"Tomato-based foods may be especially beneficial regarding prostate cancer risk," reported Dr. Giovannucci. "These findings suggest that intake of lycopene or other compounds in tomatoes may reduce prostate cancer risk," while other carotenoids appear unrelated to reducing the risk, said Dr. Giovannucci.
Lycopene from tomato juice is not easily absorbed, but when it's cooked with oil (as in making a sauce), this substantially increases intestinal absorption of its nutrients. In other words, cooked tomato sauce is a more efficient way of delivering lycopene to the body than raw tomato juice, according to this study. Researchers declared that, based on a mini-study of blood samples and dietary patterns of 121 men, those who consumed the most tomato sauce were the most likely to have high blood levels of lycopene. Consuming tomato sauce cooked with oil raised the blood level of lycopene by a factor of 2 to 3 times, as measured 24 hours after consumption; in comparison, uncooked tomato juice produced no measurable increase.
However, lycopene from raw tomatoes may be able to protect against gastrointestinal cancers, according to an Italian study conducted between 1985 and 1991 involving 2,879 controls and 2,706 cases of cancer in the oral cavity and pharynx, esophagus, stomach, colon, or rectum. Among the controls, lycopene intake (from the traditional tomato-rich Mediterranean diet of northern Italy) was strongly associated with "a pattern of protection for all sites and most notably for gastrointestinal neoplasms [cancers]," the researchers wrote.
Scientists at the University of Illinois in Chicago correlated consumption of lycopene-rich foods with a significantly reduced incidence of the earliest precancerous signs of cervical cancer.
Lycopene is the predominant carotenoid found in the blood, in various tissues (such as liver, kidney, adrenal glands, testes, and ovaries), and in the prostate gland itself. Research suggests that lycopene is an essential part of the body's natural defense against harmful oxidizing agents such as free radicals. Lycopene is now being touted as a highly capable antioxidant; Dr. Giovannucci pointed out that "lycopene is the most efficient scavenger of singlet oxygen [free radicals] among the common carotenoids." 2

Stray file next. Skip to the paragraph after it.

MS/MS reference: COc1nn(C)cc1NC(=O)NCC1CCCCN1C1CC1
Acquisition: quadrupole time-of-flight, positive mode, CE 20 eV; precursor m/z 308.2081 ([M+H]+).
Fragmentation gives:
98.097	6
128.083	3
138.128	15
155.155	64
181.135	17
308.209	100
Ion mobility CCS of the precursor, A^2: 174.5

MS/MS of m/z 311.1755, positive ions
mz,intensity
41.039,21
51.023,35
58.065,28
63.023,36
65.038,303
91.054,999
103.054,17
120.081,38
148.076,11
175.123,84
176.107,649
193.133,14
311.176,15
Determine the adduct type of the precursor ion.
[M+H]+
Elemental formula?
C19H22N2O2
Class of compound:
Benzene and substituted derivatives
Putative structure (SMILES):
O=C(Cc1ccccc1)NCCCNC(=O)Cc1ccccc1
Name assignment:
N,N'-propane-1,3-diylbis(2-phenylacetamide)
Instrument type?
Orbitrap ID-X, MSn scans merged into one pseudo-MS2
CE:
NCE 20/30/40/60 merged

Researchers led by Dr. Luke Howard at the University of Arkansas have now found that cooking carrots increases their antioxidant content by 34 percent. In fact, storing them for a week or two only increased their potency. This is similar to the observations concerning lycopene, the active antioxidant in tomatoes.
Many consumers think that fresh vegetables are always superior in nutritional quality than processed vegetables but this does not appear to be true for carrots," Dr. Luke Howard, the Arkansas study author, said. Leaving the carrots unpeeled is another way of increasing their antioxidant power. "Numerous phenolic compounds are located in the skin of fruits and vegetables, many of which are removed by peeling steps prior to processing,'' he notes. Cooking and storing breaks down the tough cells walls of the vegetables and frees the phenolic compounds that provide most of their antioxidant power.
A recent US study stated that the Asian diet, particularly the role of the phytochemical genistein-found in soy products-plays a direct role in Asia's lower incidence of invasive bladder cancer; "A significantly higher dietary consumption of soy products exists in Asia and has led to the notion that the isoflavones present in this diet may contribute to a reduction in the number of invasive transitional cell bladder cancers. In this regard, we sought to determine the effect of genistein, a naturally occurring dietary protein tyrosine kinase (PTK) inhibitor, on the growth and motility of human bladder cancer cell lines with diverse EGFR and p21ras expression phenotypes and corresponding invasive behaviors. These effects were compared with those of tyrphostin, a pure synthetic EGFR inhibitor. Our results indicate that both genistein and tyrphostin are effective inhibitors of bladder cancer motility and growth, key factors in the development of muscle invasive disease. In addition, the growth and motility inhibitory effects of genistein and tyrphostin are observed preferentially in cells that over express the EGFR. Cells that have a mutated p21ras but do not over express the EGFR are less inhibited by these 2 compounds, suggesting that their effect is primarily directed at the EGFR signal transduction pathways proximal to the p21ras gene. Our results would seem to corroborate the notion that a high dietary intake of isoflavones is a likely explanation for the decreased incidence of invasive bladder cancer"5
NEWS FLASH: Chemicals in apples slow cancer growth
in lab tests, scientists report